NREL upgrades SAM wave and tidal tools

The National Renewable Energy Laboratory (NREL) has added marine energy to the open-source System Advisor Model (SAM) toolkit to facilitate the cost and performance analysis for wave and tidal energy systems.

Illustration (Courtesy of Ian Gagnon, US Department of Energy)
Illustration (Courtesy of Ian Gagnon, US Department of Energy)

SAM is an open-source software that combines performance and financial analysis for a suite of renewable energy technologies such as photovoltaics, wind, geothermal, marine energy, and more.

The recently released version of SAM includes modeling capabilities for both wave and tidal energy. The model estimates annual energy production (AEP) and the levelized cost of energy (LCOE) for wave and tidal energy systems at a host of geographical locations.

The Marine Energy Wave Model can be applied to systems that use a wave energy converter (WEC) to transform the energy of ocean waves into electricity.

SAM’s two built-in libraries offer default data for both sample systems and locations, and the model can be run with this default data, or users can provide their own data.

The wave resource library includes data for US locations such as the California Central Coast, California Humboldt Bay, Oregon, North Carolina, and Hawaii. The device library includes power matrices for three types of WECs: heaving buoys, oscillating surge wave converters, and a backward bent duct buoy floating oscillating columns.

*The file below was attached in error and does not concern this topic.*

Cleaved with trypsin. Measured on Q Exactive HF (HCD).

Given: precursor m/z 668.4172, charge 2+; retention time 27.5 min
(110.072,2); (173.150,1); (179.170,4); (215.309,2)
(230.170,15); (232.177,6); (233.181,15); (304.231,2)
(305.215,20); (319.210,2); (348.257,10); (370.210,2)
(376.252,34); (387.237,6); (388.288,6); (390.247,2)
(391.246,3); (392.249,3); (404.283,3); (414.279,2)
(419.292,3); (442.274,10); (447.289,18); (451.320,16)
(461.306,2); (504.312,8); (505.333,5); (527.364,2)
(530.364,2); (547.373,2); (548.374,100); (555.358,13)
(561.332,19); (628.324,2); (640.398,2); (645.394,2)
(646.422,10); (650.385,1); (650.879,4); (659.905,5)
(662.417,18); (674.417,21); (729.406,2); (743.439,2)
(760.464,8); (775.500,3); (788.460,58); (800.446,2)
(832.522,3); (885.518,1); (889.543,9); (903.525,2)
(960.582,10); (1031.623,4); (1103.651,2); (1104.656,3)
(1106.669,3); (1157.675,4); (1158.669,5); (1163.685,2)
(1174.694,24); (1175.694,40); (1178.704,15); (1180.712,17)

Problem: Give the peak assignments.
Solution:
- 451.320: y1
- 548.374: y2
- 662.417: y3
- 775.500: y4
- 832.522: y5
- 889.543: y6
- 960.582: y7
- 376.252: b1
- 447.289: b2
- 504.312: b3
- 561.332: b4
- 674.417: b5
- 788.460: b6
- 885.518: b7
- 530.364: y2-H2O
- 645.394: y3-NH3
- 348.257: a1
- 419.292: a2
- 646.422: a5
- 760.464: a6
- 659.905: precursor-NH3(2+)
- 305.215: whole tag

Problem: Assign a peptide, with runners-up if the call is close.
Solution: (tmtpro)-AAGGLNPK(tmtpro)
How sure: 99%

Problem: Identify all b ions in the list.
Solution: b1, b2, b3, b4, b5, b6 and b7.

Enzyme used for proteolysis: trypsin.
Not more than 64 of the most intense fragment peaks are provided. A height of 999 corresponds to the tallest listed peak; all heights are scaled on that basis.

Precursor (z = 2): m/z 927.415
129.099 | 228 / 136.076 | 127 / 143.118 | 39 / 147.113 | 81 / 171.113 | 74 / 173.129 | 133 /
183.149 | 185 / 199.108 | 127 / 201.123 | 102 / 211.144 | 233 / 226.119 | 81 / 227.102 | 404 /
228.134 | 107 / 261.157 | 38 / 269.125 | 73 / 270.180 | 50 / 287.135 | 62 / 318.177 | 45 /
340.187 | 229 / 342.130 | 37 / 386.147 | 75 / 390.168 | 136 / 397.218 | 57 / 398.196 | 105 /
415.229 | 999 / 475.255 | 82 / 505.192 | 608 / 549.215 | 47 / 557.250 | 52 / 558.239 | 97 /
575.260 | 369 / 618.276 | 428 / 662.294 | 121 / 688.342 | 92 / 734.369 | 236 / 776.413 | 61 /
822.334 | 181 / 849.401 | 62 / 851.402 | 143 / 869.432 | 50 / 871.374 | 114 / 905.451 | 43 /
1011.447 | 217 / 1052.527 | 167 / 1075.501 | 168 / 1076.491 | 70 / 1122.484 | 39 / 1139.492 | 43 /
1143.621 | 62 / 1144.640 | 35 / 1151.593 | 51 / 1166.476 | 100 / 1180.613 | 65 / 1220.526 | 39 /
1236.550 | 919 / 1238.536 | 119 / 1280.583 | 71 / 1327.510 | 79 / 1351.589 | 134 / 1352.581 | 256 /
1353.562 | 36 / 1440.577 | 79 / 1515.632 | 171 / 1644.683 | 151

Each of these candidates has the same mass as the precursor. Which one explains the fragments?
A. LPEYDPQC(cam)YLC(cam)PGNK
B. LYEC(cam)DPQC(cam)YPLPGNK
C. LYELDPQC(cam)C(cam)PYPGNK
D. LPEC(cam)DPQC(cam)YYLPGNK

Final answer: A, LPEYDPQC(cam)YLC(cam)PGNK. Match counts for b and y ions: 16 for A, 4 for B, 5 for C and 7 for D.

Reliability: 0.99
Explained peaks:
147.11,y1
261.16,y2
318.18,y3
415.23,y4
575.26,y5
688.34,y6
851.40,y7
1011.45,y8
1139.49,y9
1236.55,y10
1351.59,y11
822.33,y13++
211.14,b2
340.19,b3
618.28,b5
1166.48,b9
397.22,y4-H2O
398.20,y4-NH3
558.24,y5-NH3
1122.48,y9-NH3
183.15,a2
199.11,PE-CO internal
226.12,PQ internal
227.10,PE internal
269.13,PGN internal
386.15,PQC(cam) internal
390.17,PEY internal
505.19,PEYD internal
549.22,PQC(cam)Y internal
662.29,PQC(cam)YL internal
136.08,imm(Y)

Alternatively, users may upload power matrices for unique devices to perform the simulation, NREL noted.

The Marine Energy Tidal Model can be applied to systems that employ a tidal energy converter to convert the energy of ocean tides into electricity.

Marine energy SAM can accommodate a wide range of users at varying levels of detail, too.

Cost, reporting, and comparison functionality

The tool can help early-stage technology developers to perform quick feasibility studies and estimate system costs outside of their research focus.

It can also be used to produce replicable cost models and frameworks for developers at a high technology-readiness level.

Users such as the national laboratories and DOE’s Water Power Technologies Office can enjoy streamlined internal reporting and expanded analysis, while other marine energy stakeholders can leverage the marine energy SAM to quickly estimate the techno-economic potential of marine energy projects and plan for future technology options, NREL said.

Recently, NREL’s team developed three additional upgrades to augment the functionality of the tool, including the expanded cost input pages that allow users to employ either high-level or more granular cost inputs.

Also, marine energy SAM now boasts two new macros. The Wave Report macro will allow users to generate a report summary for the marine energy system modeled in SAM, while the Wave Compare Cases macro will allow users to compare multiple cases and produce a simple report, featuring graphs and tables to summarize the comparison.

New features ahead

Throughout 2021, the NREL team will continue to refine the SAM for marine energy and expand upon its energy production modeling capabilities by integrating it with the Marine and Hydrokinetic (MHK) Atlas.

This integration will allow users to download up to 30 years of time history hindcast data using latitude and longitude coordinates for marine energy resource locations in the United States.

It will enable broader energy analysis capabilities, allowing users to take a closer look at energy production over daily, weekly, and monthly intervals from a vastly expanded set of locations, according to NREL.

Additionally, the future upgrade will facilitate better comparisons of marine renewable energy with other types of renewable energy sources.

For example, users will be able to employ the tool to compare the energy production of a marine energy system to an offshore wind system over a specific time period, rather than having to view the data from solely an annual perspective.